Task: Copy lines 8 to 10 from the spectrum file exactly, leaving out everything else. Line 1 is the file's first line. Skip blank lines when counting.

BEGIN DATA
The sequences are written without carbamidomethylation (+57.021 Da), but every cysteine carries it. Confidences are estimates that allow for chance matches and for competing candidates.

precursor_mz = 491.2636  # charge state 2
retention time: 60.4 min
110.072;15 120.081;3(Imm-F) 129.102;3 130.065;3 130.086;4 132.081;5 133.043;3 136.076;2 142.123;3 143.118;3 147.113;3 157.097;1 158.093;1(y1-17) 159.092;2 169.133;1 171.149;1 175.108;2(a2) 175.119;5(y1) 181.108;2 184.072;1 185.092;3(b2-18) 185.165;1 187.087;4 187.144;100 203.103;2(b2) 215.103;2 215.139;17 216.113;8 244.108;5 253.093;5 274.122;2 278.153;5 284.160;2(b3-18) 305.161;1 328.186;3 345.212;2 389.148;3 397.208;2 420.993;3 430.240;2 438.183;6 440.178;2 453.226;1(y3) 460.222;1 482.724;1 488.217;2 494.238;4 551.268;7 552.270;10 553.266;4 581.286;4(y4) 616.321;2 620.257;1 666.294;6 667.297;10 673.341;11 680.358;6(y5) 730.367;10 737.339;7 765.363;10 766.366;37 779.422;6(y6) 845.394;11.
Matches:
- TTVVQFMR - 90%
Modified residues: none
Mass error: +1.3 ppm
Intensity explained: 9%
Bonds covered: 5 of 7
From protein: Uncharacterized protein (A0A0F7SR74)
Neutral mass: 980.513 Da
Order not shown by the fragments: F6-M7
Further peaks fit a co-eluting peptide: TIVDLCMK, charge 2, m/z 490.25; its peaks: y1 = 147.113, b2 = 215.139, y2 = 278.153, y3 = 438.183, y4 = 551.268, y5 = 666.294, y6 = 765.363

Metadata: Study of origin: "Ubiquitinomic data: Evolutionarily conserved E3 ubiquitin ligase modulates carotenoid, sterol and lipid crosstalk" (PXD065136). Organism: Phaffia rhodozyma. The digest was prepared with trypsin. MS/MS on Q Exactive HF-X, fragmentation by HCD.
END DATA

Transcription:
Mass error: +1.3 ppm
Intensity explained: 9%
Bonds covered: 5 of 7